A View from Michael Schrage

Indianovation

The breadth, variety, and style of Indian innovation astonishes … but where the heck are its hackers?

  • September 8, 2007

I’m here in Delhi for a gig with Indian CIOs–an impressive array of intelligence and intensity. India’s economy is growing; it’s globalizing in a fashion rather different from China’s, and yes, I’m biased, in that the Indian command of the English language–on average–is superior to the Chinese.

The English-language press here is reminiscent of America’s print media of the ’60s–diverse, competitive, in-your-face, exuberant, and forward-looking. While mobile bandwidth continues to explode, the reality is that the populist Internet culture of, say, America, Korea, Estonia, the Nordic countries, or the U.K.–or vast swaths of urban China–simply doesn’t exist.

I’m struck by the notion that despite its Wipros, Tatas, Infosyses, and, of course, IIT, India doesn’t appear to have anything that rivals China’s culture of netadventurism. Where are India’s hackers? Are they all conformists looking for R&D jobs @ Intel or entrepreneurial opportunities overseas?

Indigenous innovation cultures are always different from global innovation cultures in ways both subtle and profound. With all due respect to Bollywood, India’s digital culture doesn’t seem nearly as playful or as experimental as others’. Analytical rigor and economic growth seem more “culturally appropriate” than weirdo Facebook/Orkut type technologies, Worlds of Warcraft, or Second Life.

Yes, the poverty here is grinding and heartbreaking. There’s not a shred of doubt in my mind that the C. K. Prahalad Fortune at the Bottom of the Pyramid market philosophy will dramatically influence innovation investment here. There is a belief that entrepreneurial innovation–as opposed to state-sanctioned socialism–may be India’s best bet for dramatically improving the lives of its poorest.

As fascinating as I find China, I think India will be the more intriguing emerging innovation superpower story over the next five years. The global reach of its diaspora entrepreneurs (Lakshmi Mittal, for example), its calibrated linkages with America and China, and a population that is bound to grow more innovative and playful as the burdens of the Bureaucratic Raj ebb should all combine to make the Subcontinent even more influential than many might expect. I’m not uncomfortable making the case that India’s biggest value-added export is its human capital.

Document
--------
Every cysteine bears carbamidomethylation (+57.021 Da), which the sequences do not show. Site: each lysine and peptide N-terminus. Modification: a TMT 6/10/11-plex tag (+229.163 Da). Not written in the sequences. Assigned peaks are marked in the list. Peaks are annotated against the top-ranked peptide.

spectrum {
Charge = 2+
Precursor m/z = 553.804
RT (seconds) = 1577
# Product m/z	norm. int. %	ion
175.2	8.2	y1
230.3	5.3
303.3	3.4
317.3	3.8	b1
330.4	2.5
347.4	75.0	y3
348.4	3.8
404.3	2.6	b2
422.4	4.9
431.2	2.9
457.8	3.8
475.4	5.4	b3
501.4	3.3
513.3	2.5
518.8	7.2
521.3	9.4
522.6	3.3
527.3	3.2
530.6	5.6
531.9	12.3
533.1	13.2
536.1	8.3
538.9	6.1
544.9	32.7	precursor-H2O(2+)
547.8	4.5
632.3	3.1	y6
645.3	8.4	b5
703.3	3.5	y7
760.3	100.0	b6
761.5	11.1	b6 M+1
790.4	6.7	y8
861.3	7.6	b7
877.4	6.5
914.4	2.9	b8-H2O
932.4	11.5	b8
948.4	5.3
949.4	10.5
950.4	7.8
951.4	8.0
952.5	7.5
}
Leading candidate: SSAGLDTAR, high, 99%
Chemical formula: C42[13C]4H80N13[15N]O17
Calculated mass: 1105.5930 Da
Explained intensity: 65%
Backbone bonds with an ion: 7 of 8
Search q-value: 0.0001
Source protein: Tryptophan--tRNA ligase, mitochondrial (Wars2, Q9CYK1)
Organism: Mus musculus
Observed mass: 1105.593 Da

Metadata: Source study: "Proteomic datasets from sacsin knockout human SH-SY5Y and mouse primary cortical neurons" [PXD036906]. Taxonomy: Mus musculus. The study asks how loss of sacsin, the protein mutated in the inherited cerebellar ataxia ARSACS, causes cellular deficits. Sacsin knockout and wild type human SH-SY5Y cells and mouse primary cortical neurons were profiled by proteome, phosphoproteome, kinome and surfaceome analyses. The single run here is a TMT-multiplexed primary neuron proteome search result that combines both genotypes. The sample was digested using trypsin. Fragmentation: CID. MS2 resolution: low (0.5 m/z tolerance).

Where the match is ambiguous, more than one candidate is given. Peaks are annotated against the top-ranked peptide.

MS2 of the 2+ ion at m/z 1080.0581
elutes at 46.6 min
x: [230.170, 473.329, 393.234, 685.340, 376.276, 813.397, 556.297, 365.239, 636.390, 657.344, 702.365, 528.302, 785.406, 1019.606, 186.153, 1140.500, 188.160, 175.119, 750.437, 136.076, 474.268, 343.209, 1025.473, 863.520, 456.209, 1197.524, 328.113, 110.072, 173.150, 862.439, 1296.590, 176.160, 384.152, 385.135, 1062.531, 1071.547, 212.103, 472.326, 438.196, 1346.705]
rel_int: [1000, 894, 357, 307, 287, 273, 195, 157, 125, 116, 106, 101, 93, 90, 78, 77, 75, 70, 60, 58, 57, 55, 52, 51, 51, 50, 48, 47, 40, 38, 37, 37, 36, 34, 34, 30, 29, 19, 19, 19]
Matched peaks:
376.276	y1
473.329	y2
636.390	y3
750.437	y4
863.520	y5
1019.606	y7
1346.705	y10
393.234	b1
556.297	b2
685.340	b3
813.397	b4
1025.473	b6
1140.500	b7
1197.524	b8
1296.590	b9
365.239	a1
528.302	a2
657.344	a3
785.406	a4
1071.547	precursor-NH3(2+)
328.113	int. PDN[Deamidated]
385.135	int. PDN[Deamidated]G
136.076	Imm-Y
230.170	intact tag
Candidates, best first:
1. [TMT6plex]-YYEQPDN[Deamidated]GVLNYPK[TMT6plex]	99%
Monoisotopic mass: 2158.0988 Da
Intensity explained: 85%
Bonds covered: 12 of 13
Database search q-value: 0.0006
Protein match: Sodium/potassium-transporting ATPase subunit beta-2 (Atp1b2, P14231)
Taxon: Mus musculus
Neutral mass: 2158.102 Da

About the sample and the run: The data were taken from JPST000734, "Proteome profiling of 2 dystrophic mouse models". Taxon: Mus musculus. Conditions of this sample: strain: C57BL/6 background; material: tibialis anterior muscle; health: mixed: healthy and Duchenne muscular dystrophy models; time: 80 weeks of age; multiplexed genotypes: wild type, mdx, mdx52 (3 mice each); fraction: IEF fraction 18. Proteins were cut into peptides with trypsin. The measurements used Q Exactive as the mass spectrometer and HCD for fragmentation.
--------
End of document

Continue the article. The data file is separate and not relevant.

Yes, the infrastructure here is not world-class, and that will become even more of an issue gating India’s future economic growth and success. But between the wealth of its human capital and a global marketplace that appears uneasy with China’s grasp of both rule of law and “quality circles,” India may attract more than its fair share of entrepreneurial expats and direct foreign investment.

Tech Obsessive?
Become an Insider to get the story behind the story — and before anyone else.
Subscribe today

Uh oh–you've read all five of your free articles for this month.

Insider Premium

$179.95/yr US PRICE

More from Intelligent Machines

Artificial intelligence and robots are transforming how we work and live.

Want more award-winning journalism? Subscribe to Insider Basic.

  • Insider Basic {! insider.prices.basic !}*

    {! insider.display.menuOptionsLabel !}

    Six issues of our award winning magazine and daily delivery of The Download, our newsletter of what’s important in technology and innovation.

    See details+

    What's Included

    Bimonthly home delivery and unlimited 24/7 access to MIT Technology Review’s website.

    The Download. Our daily newsletter of what's important in technology and innovation.

You've read of free articles this month.